Americans are still spending, despite the elevated cost of borrowing and high prices, as U.S. retail and food services sales were above what analysts expected in September, hitting nearly $705 billion, U.S. Census Bureau data showed on Tuesday.
The rise of retail sales, by 0.7 percent last month from August, beat the 0.3 percent rise that economists had expected, according to a Reuters poll.
Food services and drinking places saw sales go up 9.2 percent from September 2022, the Census Bureau said.
Analysts suggested that slowing consumption at the end of the third quarter may have indicated a similar decline in retail sales, according to Oxford Economics.
The jump in retail sales ahead of the Federal Reserve meeting at the end of October complicates their decision further on whether to hike rates in their battle against high inflation. Policymakers have been raising rates since March 2022 to slow the economy with the expectation that the rise in borrowing costs would discourage more spending and eventually reduce price rises.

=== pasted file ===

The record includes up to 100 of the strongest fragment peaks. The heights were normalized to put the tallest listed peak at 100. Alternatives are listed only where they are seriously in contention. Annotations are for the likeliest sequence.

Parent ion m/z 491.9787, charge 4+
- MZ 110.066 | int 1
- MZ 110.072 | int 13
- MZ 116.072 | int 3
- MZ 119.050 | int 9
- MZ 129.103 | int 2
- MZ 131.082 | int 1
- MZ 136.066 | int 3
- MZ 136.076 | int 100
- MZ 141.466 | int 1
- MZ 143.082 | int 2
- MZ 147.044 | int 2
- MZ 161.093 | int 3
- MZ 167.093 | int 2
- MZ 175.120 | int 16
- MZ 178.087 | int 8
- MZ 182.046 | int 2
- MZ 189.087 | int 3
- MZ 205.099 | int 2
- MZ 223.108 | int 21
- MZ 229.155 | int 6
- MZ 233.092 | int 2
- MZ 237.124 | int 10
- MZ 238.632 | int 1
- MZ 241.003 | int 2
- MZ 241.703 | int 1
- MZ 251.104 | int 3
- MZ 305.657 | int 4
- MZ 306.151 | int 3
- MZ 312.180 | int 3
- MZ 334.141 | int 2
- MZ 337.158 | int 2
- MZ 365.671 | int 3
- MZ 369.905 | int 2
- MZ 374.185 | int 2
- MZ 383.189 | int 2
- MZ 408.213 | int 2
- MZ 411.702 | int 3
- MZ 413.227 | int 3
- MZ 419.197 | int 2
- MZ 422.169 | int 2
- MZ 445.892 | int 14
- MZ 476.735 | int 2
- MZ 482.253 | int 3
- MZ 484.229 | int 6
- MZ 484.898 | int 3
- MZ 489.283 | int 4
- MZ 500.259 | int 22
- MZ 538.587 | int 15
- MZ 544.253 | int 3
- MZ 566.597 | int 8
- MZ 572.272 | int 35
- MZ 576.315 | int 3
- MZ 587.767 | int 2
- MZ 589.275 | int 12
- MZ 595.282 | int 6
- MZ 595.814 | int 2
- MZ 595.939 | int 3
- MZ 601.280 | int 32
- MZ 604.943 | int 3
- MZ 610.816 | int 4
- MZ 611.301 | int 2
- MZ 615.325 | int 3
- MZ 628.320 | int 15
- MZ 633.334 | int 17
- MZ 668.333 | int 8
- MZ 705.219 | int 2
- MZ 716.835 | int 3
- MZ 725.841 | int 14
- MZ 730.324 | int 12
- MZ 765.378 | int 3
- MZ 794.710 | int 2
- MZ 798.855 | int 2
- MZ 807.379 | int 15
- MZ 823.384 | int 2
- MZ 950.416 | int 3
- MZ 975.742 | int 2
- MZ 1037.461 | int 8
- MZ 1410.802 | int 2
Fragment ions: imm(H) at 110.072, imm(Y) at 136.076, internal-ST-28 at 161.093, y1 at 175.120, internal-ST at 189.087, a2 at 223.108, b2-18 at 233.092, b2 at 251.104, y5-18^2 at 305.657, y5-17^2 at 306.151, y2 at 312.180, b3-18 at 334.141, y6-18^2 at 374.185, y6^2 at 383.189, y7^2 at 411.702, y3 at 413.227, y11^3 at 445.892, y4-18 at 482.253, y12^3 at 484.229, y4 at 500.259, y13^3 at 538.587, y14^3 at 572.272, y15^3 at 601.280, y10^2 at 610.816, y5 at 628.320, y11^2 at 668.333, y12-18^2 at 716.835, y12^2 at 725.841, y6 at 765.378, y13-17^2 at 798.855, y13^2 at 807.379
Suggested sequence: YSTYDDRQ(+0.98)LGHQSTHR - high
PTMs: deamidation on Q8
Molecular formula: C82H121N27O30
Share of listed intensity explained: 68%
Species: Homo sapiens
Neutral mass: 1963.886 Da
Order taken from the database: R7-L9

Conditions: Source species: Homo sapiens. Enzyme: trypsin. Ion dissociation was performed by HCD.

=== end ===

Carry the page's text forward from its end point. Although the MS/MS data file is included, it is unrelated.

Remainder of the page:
But American consumers, at least on the evidence of the September retail sales data, seem to still be OK with spending, a trend that surprised economists.
“We are seeing consumers spent more than we initially thought over the course of the summer,” Gregory Daco, EY’s chief economist, told Bloomberg.”
This is a developing story and will be updated.